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I have a GE Oven (JKP13GP/JKP14WP) and the oven only heats to about 45% of the temperature it is set for. I've checked the element for any signs of damage - none are detectable by sight or feel.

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6 Suggested Answers

6ya6ya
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Posted on Jan 02, 2017

burzerko
  • 254 Answers

SOURCE: Pepper Oven overheats

This problem is caused by a faulty thermostat controller. This is the dial that you use to set the temperature for heating.

Posted on Jun 22, 2008

  • 190 Answers

SOURCE: Bosch oven not heating to temp

Dear customer,
i recommend u to try the following routine to sort out this problem

  • Check timer and clock settings
  • Reseat the element
  • Test the element
  • Test the element connectors
  • Test the oven temperature control
  • Test the oven selector control
  • Recalibrate the temperature control

  • hope u find this useful. thank you.

    Posted on Jul 09, 2008

    mreid542
    • 166 Answers

    SOURCE: GE double oven - bottem will not heat, top oven fine

    I ended up taking the control board out the the oven, took the board apart and found a loose connection (solder joint) on the bottom of one of the relays. resoldered the bad connection now the oven works fine.

    Posted on Nov 20, 2008

    Maytag317
    • 1136 Answers

    SOURCE: maytag electric oven - MER5770AAQ. lower heating element not work

    Hi, Unplug the oven and remove the element to test it. Check the element and see if there is continuity. If the element is open, replace it. It can be bad even tho it doesn't appear bad.

    I hope this helps you.

    Vic

    Posted on Jun 20, 2009

    • 3230 Answers

    SOURCE: GE JTP 1580W288 Set oven to Bake, switches to broil at bake temp

    The F2 Error code means the oven has detected an excess temperature condition. Most often this is due to a bad temperature sensor - the sensor costs about $75 from an online repair site. 
    How to remove and replace the temperature sensor. In most GE ovens, when you open the door, you'll see the rod-shaped temperature sensor sticking out of the back wall at the upper left. It's about six inches long and a bit more than 1/8" in diameter, held in place with two screws. 

    Turn off the circuit breaker (built-in ovens) or unplug the range before attempting the replacement. 

    The replacement sensor will come with instructions, but basically it's a matter of removing the sensor, pulling out the wires to where they are connected and disconnecting them. You may have to snip. The replacement sensor will come with high-temp wire nuts to hold the new connection. Polarity doesn't matter; it's a straight resistance thermocouple. Hook it up, be sure you poke the connections back far enough so that they're on the other side of the thermal insulation and not resting against the back of the oven. 

    If you continue getting the F2 error after replacing the sensor, then the problem is likely in the control module - this is the circuit board behind the keypad and clock.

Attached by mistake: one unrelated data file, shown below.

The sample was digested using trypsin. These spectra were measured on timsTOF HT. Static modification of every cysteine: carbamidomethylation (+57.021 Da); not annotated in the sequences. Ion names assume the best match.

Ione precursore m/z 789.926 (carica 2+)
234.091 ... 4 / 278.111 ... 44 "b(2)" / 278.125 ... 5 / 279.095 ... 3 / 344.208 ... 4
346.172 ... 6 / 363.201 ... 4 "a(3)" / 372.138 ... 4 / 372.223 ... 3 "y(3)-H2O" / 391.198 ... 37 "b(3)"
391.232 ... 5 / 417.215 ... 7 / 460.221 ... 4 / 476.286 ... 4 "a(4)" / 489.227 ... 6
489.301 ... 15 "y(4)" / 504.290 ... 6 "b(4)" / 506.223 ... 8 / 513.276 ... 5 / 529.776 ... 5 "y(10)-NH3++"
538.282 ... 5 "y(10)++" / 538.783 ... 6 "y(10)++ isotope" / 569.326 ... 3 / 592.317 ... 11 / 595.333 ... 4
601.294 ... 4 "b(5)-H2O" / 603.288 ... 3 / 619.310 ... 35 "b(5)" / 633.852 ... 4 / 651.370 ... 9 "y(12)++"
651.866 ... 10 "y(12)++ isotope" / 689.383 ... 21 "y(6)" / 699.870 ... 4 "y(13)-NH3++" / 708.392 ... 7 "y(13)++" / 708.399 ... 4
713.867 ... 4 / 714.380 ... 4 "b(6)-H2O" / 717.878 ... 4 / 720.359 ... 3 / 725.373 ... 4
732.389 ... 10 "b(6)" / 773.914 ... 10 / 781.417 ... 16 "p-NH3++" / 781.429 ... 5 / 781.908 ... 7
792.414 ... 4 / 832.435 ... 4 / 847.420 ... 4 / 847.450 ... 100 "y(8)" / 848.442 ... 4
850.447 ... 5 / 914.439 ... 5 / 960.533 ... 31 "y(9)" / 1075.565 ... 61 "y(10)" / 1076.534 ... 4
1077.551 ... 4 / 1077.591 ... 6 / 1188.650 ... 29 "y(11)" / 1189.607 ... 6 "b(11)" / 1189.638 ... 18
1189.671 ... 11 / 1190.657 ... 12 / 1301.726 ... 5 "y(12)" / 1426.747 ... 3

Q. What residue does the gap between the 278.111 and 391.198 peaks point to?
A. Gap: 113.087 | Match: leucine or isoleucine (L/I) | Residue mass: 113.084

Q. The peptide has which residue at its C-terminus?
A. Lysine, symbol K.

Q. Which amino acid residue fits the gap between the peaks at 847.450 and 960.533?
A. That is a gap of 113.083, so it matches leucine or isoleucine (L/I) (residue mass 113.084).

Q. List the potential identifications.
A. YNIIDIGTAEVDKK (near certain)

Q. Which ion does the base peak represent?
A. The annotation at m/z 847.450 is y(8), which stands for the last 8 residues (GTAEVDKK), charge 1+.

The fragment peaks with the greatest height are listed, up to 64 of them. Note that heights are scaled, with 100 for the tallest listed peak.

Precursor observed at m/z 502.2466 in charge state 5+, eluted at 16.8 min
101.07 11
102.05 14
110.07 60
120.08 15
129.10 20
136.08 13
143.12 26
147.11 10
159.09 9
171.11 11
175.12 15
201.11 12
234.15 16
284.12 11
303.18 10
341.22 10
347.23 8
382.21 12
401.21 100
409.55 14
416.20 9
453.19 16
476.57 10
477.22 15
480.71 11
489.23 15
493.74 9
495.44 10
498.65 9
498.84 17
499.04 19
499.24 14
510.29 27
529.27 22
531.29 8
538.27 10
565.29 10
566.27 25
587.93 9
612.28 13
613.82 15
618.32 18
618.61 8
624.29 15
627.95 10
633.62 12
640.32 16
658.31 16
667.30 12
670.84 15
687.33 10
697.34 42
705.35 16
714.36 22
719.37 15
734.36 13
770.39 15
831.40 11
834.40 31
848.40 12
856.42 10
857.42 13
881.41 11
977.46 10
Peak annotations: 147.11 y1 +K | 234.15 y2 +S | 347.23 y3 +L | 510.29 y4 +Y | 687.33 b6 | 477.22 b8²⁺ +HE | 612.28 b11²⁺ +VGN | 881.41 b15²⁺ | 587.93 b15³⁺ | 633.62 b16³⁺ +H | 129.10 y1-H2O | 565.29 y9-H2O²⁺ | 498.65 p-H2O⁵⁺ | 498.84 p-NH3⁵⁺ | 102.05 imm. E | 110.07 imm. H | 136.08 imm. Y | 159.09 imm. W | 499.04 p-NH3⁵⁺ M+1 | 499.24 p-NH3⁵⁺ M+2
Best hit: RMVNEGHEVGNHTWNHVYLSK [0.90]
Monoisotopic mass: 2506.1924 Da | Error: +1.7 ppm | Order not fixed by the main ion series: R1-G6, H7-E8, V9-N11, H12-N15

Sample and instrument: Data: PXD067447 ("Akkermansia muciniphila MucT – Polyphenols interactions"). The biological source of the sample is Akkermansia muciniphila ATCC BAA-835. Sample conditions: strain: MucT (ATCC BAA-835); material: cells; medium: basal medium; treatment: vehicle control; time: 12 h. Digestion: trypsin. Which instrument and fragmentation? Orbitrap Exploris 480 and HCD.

You'll need to remove the decorative bezel to get behind the control panel. Remove screws and set off parts in order - it's not complicated. Once the bezel is off there are two more screws that hold the panel in place. Then you can lift the panel up about a half inch and pivot it forward toward you. You'll see a bunch of wires going to a circuit board. 

    On the panel you will notice some black plastic boxes that say "Potter & Brumfield" on them. These are relays. Check the relays - slide the black plastic cover straight up to expose the coil and the contacts. The coil, when energized, closes the contacts - look at all the relays. You can manually close the contacts with your finger (be gentle). If the contacts of one of them are stuck, they might be welded together. You can fix the problem by prying apart the welded contacts gently with a knife blade. Take some time to gently polish the relay contacts with a folded bit of fine grain sandpaper - this will get some more life out of them. Be gentle and careful - the relays aren't complicated but if you bend the contact or rip it out, you'll have to replace the controller, which will set you back a couple hundred dollars. If you unstick and burnish the relays, they will probably eventually weld together again as the rough spot will spark, but when you burnish them with sandpaper they should be good for some more life before they need to be replaced. 

    If the problem isn't the temp sensor or welded relay contacts then the problem is obviously somewhere else, but temp sensor and relay contacts will account for the lion's share of F2 errors. 

    Once again, be safe, be careful, be gentle. Ovens are not very complicated and they're tough, but always exercise care. Always disconnect electricity before messing with them.
    good luck,

    Posted on Jun 28, 2009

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    ALSO Test the Burner Heating Element
    The stove's burner heating element is a coil of metal sheathed in an insulator. Electrical current travels through the element. Resistance to the passing of electrical current causes the element to heat up. A precise temperature cannot be set for a burner, instead it is turned on and off repeatedly by the control to the achieve an average temperature. When it is set to a low temperature, the element is cycled on and off more frequently. For high temperatures, the heating element is energized longer with fewer on and off cycles. Some burners have two elements, with the second only being used only for high heat settings.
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